The beauty is in danger

ESSENCE - Ligaya Rabago - Visaya - The Freeman

On the surface, seeing pictures of my Facebook friends who appear young, vibrant, and renewed makes me feel incredibly joyful. When I use a piece of software that has quickly become a "friend" to many, I find it impossible to resist the need to do the same for myself in order to see how I look.

It is AI Photolab, a piece of software or an application that manipulates and improves digital photos using artificial intelligence. To enhance a photo's quality and make it more visually appealing, it can automatically change the color, brightness, contrast, and other factors. In order to produce diverse artistic styles, AI Photolab can also add a variety of effects and filters to images, such as vintage, black and white, or oil painting. Using machine learning techniques, certain AI Photolab software can even create realistic-looking photographs from scratch.

Why does it worry some people, such as the Philippines' defense commander who forbade military personnel from using AI photo generator applications because they pose serious security risks? Defense Secretary Gilberto Teodoro Jr. has ordered staff of the Department of National Defense and Armed Forces of the Philippines not to use artificial intelligence photo-generating programs in a memo order dated October 14. The Defense secretary discussed the privacy and security issues that these apps may present.

Significant privacy and security hazards are associated with the popular online digital application that uses AI and requests that users upload at least ten images of themselves in order to create an upgraded portrait. This application gathers information from users and develops a digital person that mimics the speech and movement of a real person.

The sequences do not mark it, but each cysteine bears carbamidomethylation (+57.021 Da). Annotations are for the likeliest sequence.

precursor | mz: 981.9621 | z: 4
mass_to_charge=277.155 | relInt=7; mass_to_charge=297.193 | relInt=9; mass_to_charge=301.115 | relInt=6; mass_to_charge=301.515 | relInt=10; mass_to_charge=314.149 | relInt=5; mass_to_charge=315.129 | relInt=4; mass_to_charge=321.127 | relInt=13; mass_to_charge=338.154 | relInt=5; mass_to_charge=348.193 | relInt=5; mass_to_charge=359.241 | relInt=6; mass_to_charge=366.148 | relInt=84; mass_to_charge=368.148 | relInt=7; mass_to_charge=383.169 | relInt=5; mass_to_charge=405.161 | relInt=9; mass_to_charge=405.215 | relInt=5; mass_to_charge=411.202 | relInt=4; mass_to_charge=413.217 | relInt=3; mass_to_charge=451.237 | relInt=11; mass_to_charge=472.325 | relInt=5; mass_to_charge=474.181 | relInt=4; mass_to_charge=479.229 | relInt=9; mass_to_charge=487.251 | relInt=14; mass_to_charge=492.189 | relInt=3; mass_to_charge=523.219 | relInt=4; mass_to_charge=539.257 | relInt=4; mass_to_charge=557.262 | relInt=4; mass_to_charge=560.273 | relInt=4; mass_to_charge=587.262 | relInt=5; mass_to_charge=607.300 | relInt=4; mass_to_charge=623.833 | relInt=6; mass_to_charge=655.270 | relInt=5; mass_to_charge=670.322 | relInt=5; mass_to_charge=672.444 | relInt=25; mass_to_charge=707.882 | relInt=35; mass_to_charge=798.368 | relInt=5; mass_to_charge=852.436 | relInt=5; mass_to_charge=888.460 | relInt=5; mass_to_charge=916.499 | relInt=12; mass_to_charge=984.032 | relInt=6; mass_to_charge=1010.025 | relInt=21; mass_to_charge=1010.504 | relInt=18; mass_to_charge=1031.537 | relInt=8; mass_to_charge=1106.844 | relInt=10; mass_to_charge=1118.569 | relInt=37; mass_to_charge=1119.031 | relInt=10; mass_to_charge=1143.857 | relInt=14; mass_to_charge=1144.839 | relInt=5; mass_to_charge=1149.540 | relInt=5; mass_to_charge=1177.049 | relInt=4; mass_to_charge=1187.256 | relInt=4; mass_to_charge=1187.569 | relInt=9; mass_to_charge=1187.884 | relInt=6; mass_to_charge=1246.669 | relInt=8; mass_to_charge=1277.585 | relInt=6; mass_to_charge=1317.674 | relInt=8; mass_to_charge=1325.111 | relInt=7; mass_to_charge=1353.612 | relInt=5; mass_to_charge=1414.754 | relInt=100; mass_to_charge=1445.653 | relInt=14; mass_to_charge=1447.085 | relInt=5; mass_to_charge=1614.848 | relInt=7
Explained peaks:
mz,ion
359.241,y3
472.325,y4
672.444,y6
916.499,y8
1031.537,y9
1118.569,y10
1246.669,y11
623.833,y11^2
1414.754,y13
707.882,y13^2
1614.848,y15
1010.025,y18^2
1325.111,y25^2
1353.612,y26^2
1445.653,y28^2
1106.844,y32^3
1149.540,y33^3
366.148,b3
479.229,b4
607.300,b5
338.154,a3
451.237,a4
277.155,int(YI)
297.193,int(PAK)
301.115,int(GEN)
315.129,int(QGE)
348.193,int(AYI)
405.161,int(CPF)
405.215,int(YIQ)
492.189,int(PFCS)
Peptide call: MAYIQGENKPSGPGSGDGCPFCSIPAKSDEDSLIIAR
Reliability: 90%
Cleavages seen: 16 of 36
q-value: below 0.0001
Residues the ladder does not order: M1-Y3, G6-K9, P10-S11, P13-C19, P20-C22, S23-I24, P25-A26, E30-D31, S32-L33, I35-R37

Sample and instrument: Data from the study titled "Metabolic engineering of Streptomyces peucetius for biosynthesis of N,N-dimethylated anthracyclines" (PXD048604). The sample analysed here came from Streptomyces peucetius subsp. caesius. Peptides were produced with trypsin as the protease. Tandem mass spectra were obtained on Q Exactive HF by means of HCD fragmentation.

This amiable and entertaining-looking Al-powered program can be used maliciously to generate phony profiles that can lead to identity theft, phishing attempts, social engineering, and other bad things. The head of the defense said that such a case has already been reported.

It's not surprising that the artificial intelligence photo trend has landed in the Philippines and is taking off like wildfire, especially among the youth. Your social media feed is undoubtedly filled with posting AI-generated photographs of themselves.

No one likes reading the dreaded "Terms and Conditions" or "Terms of Service" page, let's face it. It is lengthy and replete with legalese jargon. When you're eager to begin using a new app or service right immediately, wading through paragraphs of complex legalese may seem like a very intimidating process. In order to quickly get to the good stuff, we frequently go straight over the "Terms of Service" page, which has the somewhat unpleasant caveat that we don't really understand what we're signing up for.

In conclusion, this suggests that Linerock Investments, the company that developed Photolab, won't be held accountable for any issues or injury that their customers may experience as a result of using their services. Users have little to no legal protection from any potential bad consequences against hackers or entities that could potentially exploit your images for their malicious goal, which includes data leaks, content problems, and service interruptions. Hackers may take our images and use them for nefarious activities including financial fraud, cyberbullying, and black-market sales.

Every action has a price in our pursuit of happiness, contentment, achievement, fulfillment, or anything else. We need to be cautious of some adverse setbacks and consequences that we are all unaware of even from the beginning.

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